Report a Violation for the Misuse of Accessible Parking Spot

100% of our users complaint about the misuse of the parking spot.

Reporting violations helps ensure fairness in parking. It discourages individuals from wrongly occupying accessible spots, which can lead to frustration and inconvenience for people with disabilities. In many regions, parking in accessible spots without proper authorization is against the law. Reporting violations can contribute to enforcing these regulations and holding violators accountable.

How it works:

  • Select the location
  • Select the type of violation
  • Take 3 photos 
  • Submit

Reserve an Accessible Parking Spot before Time.

“Reserve a Parking Spot” is a hassle-free option that ensures you have an accessible parking space waiting for you at your chosen location. This feature is designed to make your parking experience convenient and stress-free.

  • Select Date and Time: To secure a parking space, input the date, as well as the start and end times. Complete the payment process to confirm your reservation.
  • QR Code:  The user will be provided with a QR code that they can scan at the designated spot upon arrival.
  • Extend Parking Reservation: Users can easily prolong their parking time without needing to physically return to the parking spot. Users can enjoy their activities without worrying about parking expirations.
    The app will send users a notification one hour prior to the end time, ensuring they can manage their parking without stress.

Book an Accessible Ride

It has two options. There is this common feature in both the options that they choose what kind of vehicle they will be needing, regular or assisted.

  • Book a Solo Ride:  It is a convenient option designed for users who prefer to travel independently.
  • Book a Ride with Someone: This is a collaborative feature that allows users to share a ride with another user heading to a similar location. 

    Key Benefits:
    – Cost Sharing: Split the fare with another user, making transportation more affordable.
    – Community Connection: Meet and interact with fellow users travelling to nearby destinations.
    – Environmental Impact: Contribute to a more sustainable environment by carpooling.

Dark Mode

Dark mode has gained popularity among a broad range of users, including those with disabilities, for the reasons, such as reduced eye strain, improved readability, and reduced sensitivity to light. To ensure inclusivity and accessibility in our design, we provide the option for our users to switch between dark and light modes. This way, users can choose the mode that best suits their needs and preferences, regardless of disability status.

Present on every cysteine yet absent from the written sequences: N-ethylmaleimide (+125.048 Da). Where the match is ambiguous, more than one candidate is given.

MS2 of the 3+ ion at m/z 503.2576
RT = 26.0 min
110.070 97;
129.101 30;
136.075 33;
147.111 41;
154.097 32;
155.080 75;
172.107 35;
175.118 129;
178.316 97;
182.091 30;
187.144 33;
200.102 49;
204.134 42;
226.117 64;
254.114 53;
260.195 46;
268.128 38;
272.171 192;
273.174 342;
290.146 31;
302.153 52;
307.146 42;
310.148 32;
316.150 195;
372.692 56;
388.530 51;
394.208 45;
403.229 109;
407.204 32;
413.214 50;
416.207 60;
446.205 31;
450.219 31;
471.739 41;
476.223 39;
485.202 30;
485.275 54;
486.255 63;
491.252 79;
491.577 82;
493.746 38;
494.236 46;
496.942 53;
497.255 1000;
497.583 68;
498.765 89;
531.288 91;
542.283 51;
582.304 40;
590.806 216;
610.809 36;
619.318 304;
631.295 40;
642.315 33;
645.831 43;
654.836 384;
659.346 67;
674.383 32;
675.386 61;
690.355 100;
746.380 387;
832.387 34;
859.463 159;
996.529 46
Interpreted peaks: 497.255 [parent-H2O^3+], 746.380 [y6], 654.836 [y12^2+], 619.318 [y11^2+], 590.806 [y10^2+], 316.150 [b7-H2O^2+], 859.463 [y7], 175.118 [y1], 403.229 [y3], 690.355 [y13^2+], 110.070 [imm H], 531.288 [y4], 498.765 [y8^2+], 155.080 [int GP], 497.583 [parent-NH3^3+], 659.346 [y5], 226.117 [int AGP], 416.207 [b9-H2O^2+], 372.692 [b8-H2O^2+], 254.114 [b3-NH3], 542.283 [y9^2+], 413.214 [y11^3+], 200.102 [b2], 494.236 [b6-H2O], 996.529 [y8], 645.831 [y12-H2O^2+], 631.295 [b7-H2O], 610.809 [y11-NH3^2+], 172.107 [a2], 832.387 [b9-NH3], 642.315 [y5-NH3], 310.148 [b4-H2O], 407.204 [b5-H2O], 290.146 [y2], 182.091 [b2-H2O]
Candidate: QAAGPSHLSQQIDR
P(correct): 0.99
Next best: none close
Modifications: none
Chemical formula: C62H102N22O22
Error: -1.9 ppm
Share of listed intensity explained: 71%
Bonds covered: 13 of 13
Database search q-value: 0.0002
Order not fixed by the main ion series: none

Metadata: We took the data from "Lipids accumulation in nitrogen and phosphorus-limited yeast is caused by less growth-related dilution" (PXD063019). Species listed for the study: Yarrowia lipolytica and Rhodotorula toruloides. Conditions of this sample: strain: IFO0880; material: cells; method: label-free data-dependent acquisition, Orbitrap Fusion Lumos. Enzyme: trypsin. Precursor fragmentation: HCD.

Unlocking Potential:

Creating a parking application designed to cater to users with disabilities requires careful planning, prioritizing the needs of the user, and a firm commitment to accessibility. This involves addressing technological, design, and regulatory challenges to ensure that the application is functional and user-friendly for everyone, irrespective of their abilities.

Major Improvements in the Design

  • Switching from five options in the navigation bar to three was a major decision. To keep things simple for the physically challenged people.
  • Adding a car locator on the home screen made things easier for the users.
  • Adding an assisted vehicle for booking a ride made things easier for our secondary target audience.
  • Light and dark modes ensure inclusivity and accessibility in our design, we provide the option for our users to switch between dark and light modes. This way, users can choose the mode that best suits their needs and preferences, regardless of disability status.

Home Screen Iterations

    Dive Deeper    
   Let’s start with understanding the users' needs   

What is a disability?

Physical or mental impairment that substantially limits one or more major life activities.

Canadian Stats


Crafting User-Centric Experiences: Our Methodology in Action

Informed Assumptions: Guiding our Design Strategy

  • Physically disabled people have difficulty finding an easily accessible parking space.
  • Physically challenged people gets anxious whether they might get the parking space due to limited number of spots.